The Minister in Switzerland (Wilson) to the Acting Secretary of State
[Received 4:05 p.m.]
103. Department’s 88, August 7, 5 p.m. Although he is ignorant of the attitude Germany may adopt toward the proposal, Dufour will suggest to his Government the idea of initiating in the next Assembly a resolution on a silver conference.
As matters stand now, there is nothing more that I can do in Geneva. Therefore, our Ambassador in Germany might profitably suggest that that Government issue a public statement after the arrival of Dufour on August 18. To negotiate further in Geneva, I would have to deal with nationals of the Governments in the Secretariat. I am ignorant of the prestige any of those individuals have at home. Dufour is an example. Consequently, I am of the opinion that the matter could be more expeditiously handled in Berlin. You could facilitate Sackett’s task with an explanation of the type of conference you preferred, namely, one of experts, financial leaders, or official representatives. My belief is that the greatest advantage can, be derived by acting immediately. Another gain would be scored if Sackett succeeded in having the resolution so read that the Secretariat called the conference as soon as convenient with its own work. A conference convened without the benefit of preliminary surveys cannot proceed directly to the core of its problem. It must take the time to study and then act. Consequently you may want it understood that experts and financiers be in attendance.
Owing to the assistance which we have recently sought to give Germany, one may reasonably assume that the Government would desire to reciprocate in this matter. There may be, however, some hesitancy. As a debtor state, the German authorities may fear that to offer this resolution, some one may bring against them the charge of conniving to pay off gold obligations in silver stabilized but reduced in value.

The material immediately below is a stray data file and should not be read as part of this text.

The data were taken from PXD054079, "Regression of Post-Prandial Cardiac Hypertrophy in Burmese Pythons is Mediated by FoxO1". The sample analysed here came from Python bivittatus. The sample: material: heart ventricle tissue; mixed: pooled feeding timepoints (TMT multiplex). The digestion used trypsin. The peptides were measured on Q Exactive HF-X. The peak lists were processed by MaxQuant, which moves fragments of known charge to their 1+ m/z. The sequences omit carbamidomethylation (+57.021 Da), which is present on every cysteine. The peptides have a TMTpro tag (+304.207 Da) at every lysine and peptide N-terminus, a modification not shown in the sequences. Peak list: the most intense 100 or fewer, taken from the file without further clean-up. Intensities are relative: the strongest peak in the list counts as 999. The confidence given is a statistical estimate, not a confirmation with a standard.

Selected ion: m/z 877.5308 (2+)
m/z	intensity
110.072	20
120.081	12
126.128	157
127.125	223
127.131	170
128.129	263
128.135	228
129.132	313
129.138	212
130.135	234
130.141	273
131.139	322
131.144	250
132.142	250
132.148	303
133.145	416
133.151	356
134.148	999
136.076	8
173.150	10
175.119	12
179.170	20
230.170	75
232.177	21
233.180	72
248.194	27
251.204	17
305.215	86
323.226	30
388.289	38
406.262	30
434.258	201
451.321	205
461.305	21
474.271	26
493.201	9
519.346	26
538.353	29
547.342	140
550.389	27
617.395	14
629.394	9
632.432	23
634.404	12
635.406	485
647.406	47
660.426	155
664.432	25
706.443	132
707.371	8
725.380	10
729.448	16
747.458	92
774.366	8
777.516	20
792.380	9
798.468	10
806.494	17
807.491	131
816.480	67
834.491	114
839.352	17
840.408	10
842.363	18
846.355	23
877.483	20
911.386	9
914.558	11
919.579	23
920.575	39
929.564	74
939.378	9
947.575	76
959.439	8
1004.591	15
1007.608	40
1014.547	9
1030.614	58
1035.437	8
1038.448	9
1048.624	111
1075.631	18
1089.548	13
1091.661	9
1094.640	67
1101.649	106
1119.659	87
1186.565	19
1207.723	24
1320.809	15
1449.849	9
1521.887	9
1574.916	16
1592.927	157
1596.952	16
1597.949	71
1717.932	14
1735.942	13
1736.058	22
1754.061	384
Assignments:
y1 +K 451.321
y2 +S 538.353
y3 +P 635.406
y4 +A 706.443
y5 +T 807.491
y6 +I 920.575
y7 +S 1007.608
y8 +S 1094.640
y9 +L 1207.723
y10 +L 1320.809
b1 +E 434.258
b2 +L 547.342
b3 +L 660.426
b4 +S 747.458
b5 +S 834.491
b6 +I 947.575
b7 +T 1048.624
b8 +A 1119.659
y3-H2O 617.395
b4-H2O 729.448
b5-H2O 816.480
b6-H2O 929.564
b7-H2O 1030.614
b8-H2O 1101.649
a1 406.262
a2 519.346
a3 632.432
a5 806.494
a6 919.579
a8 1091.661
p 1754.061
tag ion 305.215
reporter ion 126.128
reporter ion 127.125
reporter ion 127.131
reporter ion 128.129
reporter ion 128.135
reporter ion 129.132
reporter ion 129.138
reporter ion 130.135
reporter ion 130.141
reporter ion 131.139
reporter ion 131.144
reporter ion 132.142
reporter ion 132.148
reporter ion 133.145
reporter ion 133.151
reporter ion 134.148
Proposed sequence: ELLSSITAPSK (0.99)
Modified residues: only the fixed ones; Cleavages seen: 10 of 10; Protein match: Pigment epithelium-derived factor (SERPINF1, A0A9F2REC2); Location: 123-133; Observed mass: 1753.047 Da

If the German Government should refuse to go along, the way is open in another direction. From the Legation’s 99 of July 28, 5 p.m., you know that only member states can begin an action in the League. Of course, the more powerful the member the greater respect its proposal will receive. The United States should, therefore, work through a government which is neutral toward the silver question and which [Page 624]would be inclined to lend assistance. Italy would be my choice in these circumstances. If the Germans should decline to act for us, you may want to approach the Permanent Italian Delegate to the Council (Grandi).
In view of the foregoing it is my opinion that future negotiations either with the German Government or any other should be conducted in the capital of the country. For the moment I can do nothing in Geneva. This situation will prevail until September 1 or later when I can again confer with the proper officials there. As to the position of Great Britain referred to in the Department’s 84, July 25, 2 p.m., I have learned, from an unvouched for source, that the British Government is prepared to attend a conference summoned either by the United States or the League of Nations but not one which the Chinese would call.
If you think it worthy of consideration, my suggestion is that I be kept informed of events in order that I may be of assistance after the 1st of September. If you should charge Sackett with the problem kindly advise me so that he may have my correspondence.